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The Role of Partnerships in Economic Development and Labor Markets in the United States

This paper describes the role of local partnerships in the delivery of workforce and economic development services in the United States. Partnerships include both public and private organizations and increasingly depend upon local business people for leadership. With grassroots organizations traditionally taking the lead in addressing local issues and a long history of decentralized government, it is not surprising that a labyrinth of partnerships characterize the provision of public services. This paper grew out of a study tour that the Upjohn Institute conducted in conjunction with the Local Employment and Economic Development (LEED) Committee of the Organization for Economic Co-Operation and Development (OECD). Delegates from 16 European countries visited nearly two dozen partnership organizations in the U.S. Midwest. The paper summarizes the history of local partnerships in the United States, tracks the separate evolution of workforce and economic development activities, describes the leadership roles of the federal and state governments in fostering partnerships, and provides case studies of current public-private partnerships that the delegates visited on the tour. The paper concludes by drawing lessons learned from the tour regarding the efficiency of partnerships, the efficiency of service delivery, the local management of programs, and the proper roles of federal, state, and local governments. A version of the paper appears in an OECD volume on partnerships entitled Local Partnerships for Better Governance, prepared by Sylvain Giguere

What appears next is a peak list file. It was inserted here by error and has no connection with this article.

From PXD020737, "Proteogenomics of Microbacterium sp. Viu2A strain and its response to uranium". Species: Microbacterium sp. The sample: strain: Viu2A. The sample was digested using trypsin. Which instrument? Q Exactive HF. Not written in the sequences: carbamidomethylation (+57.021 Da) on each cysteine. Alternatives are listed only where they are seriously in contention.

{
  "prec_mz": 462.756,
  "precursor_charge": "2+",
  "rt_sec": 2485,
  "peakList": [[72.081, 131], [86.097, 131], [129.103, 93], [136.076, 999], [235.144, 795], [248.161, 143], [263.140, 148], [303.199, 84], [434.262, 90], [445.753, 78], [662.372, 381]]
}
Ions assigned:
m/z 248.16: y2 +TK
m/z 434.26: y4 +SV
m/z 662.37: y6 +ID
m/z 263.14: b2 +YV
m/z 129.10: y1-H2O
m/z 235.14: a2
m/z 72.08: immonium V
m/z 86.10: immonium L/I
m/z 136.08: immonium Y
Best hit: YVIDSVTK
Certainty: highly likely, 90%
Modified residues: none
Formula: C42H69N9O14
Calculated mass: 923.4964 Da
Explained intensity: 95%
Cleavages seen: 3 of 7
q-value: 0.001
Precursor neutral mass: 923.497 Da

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File URL: http://research.upjohn.org/cgi/viewcontent.cgi?article=1092&context=up_workingpapers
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Paper provided by W.E. Upjohn Institute for Employment Research in its series Upjohn Working Papers and Journal Articles with number 02-75.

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Date of creation: Jan 2002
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Handle: RePEc:upj:weupjo:02-75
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  1. Timothy J. Bartik, 1994. "What Should the Federal Government Be Doing About Urban Economic Development?," Upjohn Working Papers and Journal Articles 94-25, W.E. Upjohn Institute for Employment Research.
  2. Ronald S. Jarmin, 1999. "Evaluating the impact of manufacturing extension on productivity growth," Journal of Policy Analysis and Management, John Wiley & Sons, Ltd., vol. 18(1), pages 99-119.
  3. Christopher J. O'Leary & Robert A. Straits, 2000. "Intergovernmental Relations and Employment Policy: The United States Experience," Upjohn Working Papers and Journal Articles 00-60, W.E. Upjohn Institute for Employment Research.
  4. Michael E. Porter, 2000. "Location, Competition, and Economic Development: Local Clusters in a Global Economy," Economic Development Quarterly, , vol. 14(1), pages 15-34, February.
  5. Dick Thornburgh, 1998. "A Path to Smarter Federal Leadership in Economic Development: Learning, Leveraging, and Linking," Economic Development Quarterly, , vol. 12(4), pages 291-298, November.
  6. Edward W. Hill, 1998. "Principles for Rethinking the Federal Government's Role in Economic Development," Economic Development Quarterly, , vol. 12(4), pages 299-312, November.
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